At home, Mel has aquaponics and a big vegetable garden. She also has solar panels and solar lights. “If we had to grow food inside, we could. We have tried it and it is hard. Plants are clever and they like real sunlight so, until the button is pressed, we won’t move the grow beds inside.”
“It may never happen and that will be fantastic,” she says. “I may never have a house fire but I do have insurance.”
The blogger and author Nick Sais from Australian Preppers has seen downloads of his prepping manual jump exponentially week by week. He sees the increasing traffic on his site as a sign of a collective frame of mind. “It is a way to gain some control where the big picture is out of control,” he says.
Sais is an electrician who spent a number of years in the army reserve and has always had an interest in survivalism, but over time his hobby has become something more. “I don’t think people understand just how fragile the system is,” he says.
Where there used to be occasional forays into the bush with minimal equipment to test his mettle, now there are several buried caches in specific but remote bug-out locations on public land. The caches include dried beans, rice, water purification and fire-starting devices. “Some people say – well, what if you never use it. But it doesn’t cost much and, if we do need it, it is there.”
He has also taught himself to hunt feral animals using traps and bow and arrow. “Whatever I kill, I will eat, I don’t waste anything. I realised that I had to learn how to, to have any chance of surviving.”
“When I was growing up, we went through the cold war. It was a tense time but there wasn’t the feeling that it was going to end in nuclear war,” he says.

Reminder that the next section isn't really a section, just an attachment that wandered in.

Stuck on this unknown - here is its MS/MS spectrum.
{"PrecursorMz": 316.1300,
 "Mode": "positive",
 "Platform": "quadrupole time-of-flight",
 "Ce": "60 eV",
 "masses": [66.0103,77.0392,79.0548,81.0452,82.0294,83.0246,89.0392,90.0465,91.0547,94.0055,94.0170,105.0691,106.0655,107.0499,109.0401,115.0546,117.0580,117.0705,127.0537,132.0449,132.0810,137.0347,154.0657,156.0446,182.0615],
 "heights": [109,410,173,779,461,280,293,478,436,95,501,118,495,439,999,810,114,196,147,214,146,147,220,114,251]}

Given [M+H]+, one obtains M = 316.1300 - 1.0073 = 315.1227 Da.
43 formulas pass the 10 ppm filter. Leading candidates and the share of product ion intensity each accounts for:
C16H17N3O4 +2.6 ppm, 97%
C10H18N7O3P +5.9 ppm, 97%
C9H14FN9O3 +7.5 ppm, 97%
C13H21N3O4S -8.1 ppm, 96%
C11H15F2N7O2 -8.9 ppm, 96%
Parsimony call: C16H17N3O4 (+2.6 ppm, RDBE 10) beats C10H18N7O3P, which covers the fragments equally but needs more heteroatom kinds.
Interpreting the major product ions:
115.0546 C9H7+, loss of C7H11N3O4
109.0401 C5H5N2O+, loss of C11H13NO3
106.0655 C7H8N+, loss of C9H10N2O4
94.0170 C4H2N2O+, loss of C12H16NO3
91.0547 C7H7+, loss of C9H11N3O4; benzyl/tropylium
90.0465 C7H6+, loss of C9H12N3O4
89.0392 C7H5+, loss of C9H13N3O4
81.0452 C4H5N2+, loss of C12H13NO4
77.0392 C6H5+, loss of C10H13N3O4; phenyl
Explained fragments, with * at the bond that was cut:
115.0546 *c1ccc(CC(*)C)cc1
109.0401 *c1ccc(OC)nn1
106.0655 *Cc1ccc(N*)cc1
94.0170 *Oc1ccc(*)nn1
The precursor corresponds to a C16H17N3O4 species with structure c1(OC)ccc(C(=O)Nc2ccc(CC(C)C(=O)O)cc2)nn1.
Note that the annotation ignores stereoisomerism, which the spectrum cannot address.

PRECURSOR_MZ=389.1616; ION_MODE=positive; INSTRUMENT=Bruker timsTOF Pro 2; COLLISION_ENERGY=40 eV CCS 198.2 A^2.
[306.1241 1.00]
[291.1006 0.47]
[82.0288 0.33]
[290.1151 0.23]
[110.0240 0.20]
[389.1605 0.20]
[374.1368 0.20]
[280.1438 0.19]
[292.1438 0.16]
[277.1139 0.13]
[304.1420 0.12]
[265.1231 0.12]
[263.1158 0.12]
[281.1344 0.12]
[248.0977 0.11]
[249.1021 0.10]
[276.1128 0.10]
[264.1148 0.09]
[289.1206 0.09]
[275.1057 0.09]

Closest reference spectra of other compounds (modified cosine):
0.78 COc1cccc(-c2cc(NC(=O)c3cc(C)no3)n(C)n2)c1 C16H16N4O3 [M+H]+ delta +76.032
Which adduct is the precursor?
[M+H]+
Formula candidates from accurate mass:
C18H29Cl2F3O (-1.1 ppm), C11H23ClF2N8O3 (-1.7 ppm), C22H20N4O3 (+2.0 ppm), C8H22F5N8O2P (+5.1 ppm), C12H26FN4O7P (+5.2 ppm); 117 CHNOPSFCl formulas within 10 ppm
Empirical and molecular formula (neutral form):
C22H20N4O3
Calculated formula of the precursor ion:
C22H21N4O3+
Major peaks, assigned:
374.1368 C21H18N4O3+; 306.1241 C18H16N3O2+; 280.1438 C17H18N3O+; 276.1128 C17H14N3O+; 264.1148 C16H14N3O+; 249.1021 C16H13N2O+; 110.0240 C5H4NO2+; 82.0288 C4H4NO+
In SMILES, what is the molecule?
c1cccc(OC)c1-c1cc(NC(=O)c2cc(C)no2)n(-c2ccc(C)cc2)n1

“But I’m not so sure now. With some of the people in power at the moment, you can’t pick the endgame. I think we are on the brink of war … whether that is nuclear or boots on the ground, it is not going to be nice.”
For Sais, it is a family affair. He and his wife don’t have children but their wider family of nieces and nephews often go out to the bush to learn how to build shelter and start fires. They’re fun camping trips but also survival training. His parents also know the bug-out locations. Whether they are willing or not to go there in the event of a “situation”, he’s not sure. “We have had conversations,” he says.
“Some people want to do whatever it takes to survive the holocaust. You need to ask yourself if you are ready to be in a world that you won’t recognise or would you prefer to go quickly? It is morbid but it is a valid question. I know my wife has turned around at times and said no, but I think I can.”
Sais stresses that it is not all about prepping for the armageddon. The idea is that if you plan for the worst, and then something small happens, you are good to go. His prepping website and manual gives practical tips for people in rural communities who might be affected by fires or floods, for example.